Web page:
The eateries of Restaurant Row—the block of 46th Street between 8th and 9th Avenues—are popular with theatergoers because of their proximity to Broadway. But the more than two dozen establishments that make up the block are far from tourist traps. At any given seating you’re as likely to find locals in the know as you are out-of-towners. And by the way, Restaurant Row isn’t a nickname. Then-mayor John Lindsay officially designated the block as such in 1973, declaring it “the best restaurants collected in such a short strip of land.” Let’s sample a few of them.
Plenty to choose from on Restaurant Row. Image: Roger Rowlett/Wikimedia]
Founded in 1906, Barbetta is not only the oldest restaurant of Restaurant Row and the rest of the Theater District, but it’s also the city’s oldest Italian restaurant and the oldest restaurant in New York still owned by the family that founded it. More than a landmark, though, Barbetta serves up authentic dishes from the Piedmont region of northern Italy: risottos with porcini mushrooms or roasted beets; roasted rabbit in a white wine and lemon sauce; vitel tonnè, sliced veal in a tuna sauce; and don’t skip the salsiccia di cioccolato—“chocolate sausage”—for dessert.
The exterior of Barbetta. Image: Ralph Daily/Flickr]
When you think of Brazilian cuisine, churrasco— grilled meat—probably comes to mind. Brazil Brazil offers plenty of churrasco options, and more besides. Try the feijoada, a black bean and meat stew considered Brazil’s national dish, or bobó de camarão, a sort of shrimp chowder. Live music on Friday and Saturday nights adds a date-night-in-Rio vibe, especially when accompanied by a caipirinha or two.
Located in what was built in 1894 as a residential brownstone, Hourglass Tavern was named after the hourglass placed on tables to ensure that diners didn’t linger too long; after all, the restaurant had only seven tables when it opened. Today it encompasses three floors, and customers no longer need to keep an eye on the sands tumbling through the hourglass as they tuck into standards such as pan-seared lump crab cakes, lobster-stuffed ravioli, and New York strip steak. Hint: The locals tend to gravitate toward the cozy second-floor space dubbed the Bettibar.
Hourglass Tavern. Image: Jazz Guy/Flickr
When it opened its doors in 1965, Joe Allen was an underdog catering to underdogs: The neighborhood was still a bit down at the heels, and the restaurant was known to extend credit to performers who were a bit down on their luck. Since then the fortunes of the area have risen, as have those of the eatery’s clientele: Regulars have included Lauren Bacall and Al Pacino, and just about every marquee name has tucked into a meal here at least once. Some things haven’t changed, though. The menu still offers favorites such as black-bean soup, burgers, calf’s liver, and for brunch, eggs benedict, and one wall of the restaurant is still adorned with posters of Broadway flops.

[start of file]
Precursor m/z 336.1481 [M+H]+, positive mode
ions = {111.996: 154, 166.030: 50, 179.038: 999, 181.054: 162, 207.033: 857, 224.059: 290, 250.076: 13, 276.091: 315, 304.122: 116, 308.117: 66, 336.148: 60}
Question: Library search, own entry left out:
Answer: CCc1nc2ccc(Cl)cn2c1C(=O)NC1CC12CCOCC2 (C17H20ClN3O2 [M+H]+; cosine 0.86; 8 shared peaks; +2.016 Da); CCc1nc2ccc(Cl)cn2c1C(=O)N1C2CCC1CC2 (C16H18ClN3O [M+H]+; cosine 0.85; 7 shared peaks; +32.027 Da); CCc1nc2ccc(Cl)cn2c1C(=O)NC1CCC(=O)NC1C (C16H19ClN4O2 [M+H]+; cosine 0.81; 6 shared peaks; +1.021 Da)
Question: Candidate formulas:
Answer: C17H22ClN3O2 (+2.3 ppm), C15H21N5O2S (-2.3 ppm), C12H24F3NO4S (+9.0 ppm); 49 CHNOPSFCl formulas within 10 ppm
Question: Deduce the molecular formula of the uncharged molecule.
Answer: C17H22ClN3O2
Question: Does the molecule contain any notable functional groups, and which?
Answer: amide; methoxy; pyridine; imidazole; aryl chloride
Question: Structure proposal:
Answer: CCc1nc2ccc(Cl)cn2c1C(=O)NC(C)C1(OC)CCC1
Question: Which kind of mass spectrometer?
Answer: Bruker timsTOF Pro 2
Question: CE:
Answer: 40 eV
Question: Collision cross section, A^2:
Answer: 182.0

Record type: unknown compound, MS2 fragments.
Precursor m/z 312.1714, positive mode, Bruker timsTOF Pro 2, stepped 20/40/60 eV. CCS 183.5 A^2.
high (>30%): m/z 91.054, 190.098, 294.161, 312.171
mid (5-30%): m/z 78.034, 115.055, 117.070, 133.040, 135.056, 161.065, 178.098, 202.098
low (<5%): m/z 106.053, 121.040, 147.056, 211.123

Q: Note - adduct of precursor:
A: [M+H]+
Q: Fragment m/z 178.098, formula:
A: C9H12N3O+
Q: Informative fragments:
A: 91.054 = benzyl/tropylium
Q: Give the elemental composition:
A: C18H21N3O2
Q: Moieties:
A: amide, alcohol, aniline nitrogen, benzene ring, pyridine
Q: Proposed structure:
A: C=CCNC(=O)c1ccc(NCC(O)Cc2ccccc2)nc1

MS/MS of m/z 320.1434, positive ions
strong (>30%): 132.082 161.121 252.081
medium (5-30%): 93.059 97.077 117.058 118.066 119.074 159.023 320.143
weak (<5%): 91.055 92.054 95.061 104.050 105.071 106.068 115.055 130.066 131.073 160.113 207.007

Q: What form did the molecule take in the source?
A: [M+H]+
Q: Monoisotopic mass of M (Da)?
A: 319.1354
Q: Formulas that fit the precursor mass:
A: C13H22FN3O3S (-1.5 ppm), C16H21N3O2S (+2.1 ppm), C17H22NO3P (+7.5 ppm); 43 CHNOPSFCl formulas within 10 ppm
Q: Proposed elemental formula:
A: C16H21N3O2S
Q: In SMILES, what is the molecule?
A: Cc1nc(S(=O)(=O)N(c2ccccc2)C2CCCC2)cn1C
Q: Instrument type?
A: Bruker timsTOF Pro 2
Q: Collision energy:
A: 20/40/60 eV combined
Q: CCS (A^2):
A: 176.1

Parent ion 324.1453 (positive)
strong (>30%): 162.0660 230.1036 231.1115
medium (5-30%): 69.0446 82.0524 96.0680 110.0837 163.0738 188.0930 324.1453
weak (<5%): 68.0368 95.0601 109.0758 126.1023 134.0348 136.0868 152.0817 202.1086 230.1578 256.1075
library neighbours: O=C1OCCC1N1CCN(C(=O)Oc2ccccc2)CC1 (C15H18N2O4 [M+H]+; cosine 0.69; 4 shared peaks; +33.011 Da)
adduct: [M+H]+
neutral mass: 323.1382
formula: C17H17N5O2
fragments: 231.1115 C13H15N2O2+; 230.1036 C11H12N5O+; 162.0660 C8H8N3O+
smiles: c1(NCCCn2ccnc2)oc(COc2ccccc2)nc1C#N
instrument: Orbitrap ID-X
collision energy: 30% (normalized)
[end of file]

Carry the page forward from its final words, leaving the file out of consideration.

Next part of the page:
Owner and executive chef Paul Denamiel learned his craft during summers spent with his grandparents in France; in the kitchens of his family’s three New York restaurants; at the Culinary Institute of America; and from studying and working with the likes of Daniel Boulud and Jacques Torres. Unpretentious but undeniably French, Le Rivage’s fare encompasses moules farcies (baked mussels), ratatouille, boeuf bourguignon, and the French Onion Soup Burger, a Denamiel creation that won the 2013 New York City Wine & Food Festival’s Burger Bash.
This Spanish-cuisine restaurant is not for the indecisive. First you have to choose between tapas and a traditional lunch or dinner. If you opt for the former, you then have to select from dozens of small plates, ranging from artichokes with Serrano ham to grilled lamb chops, tongue in garlic sauce, to mushrooms sautéed in brandy. Going with the dinner menu doesn’t make things much easier. Do you want to start with gazpacho or a traditional Seville salad? Which of the myriad paella options should you choose? You might need to order a second sangria before you can make your decision.
Sushi of Gari 46
Acclaimed sushi chef Masatoshi “Gari” Sugio had already launched two restaurants in Manhattan and one in Tokyo when he opened the doors of Sushi of Gari 46 in 2006. To truly understand why Gari has received worldwide acclaim, try the omakase, or tasting menu—literally “respectfully leaving another to decide what is best.” The sushi and sashimi that make up the omakase vary each day, depending on seasonality and market choices. Signature pieces that exemplify Gari’s marriage of tradition and innovation include Hirame Truffle blow-torched fresh fluke topped with sweet onion sauce, poached quail’s egg, and white truffle oil; and Yaki Kaki: grilled oyster topped with pistachios, escargot herb butter, and breaded flakes in the shell.
The remaining piece of an omakase at Sushi of Gari 46. Image: Advencap/Flickr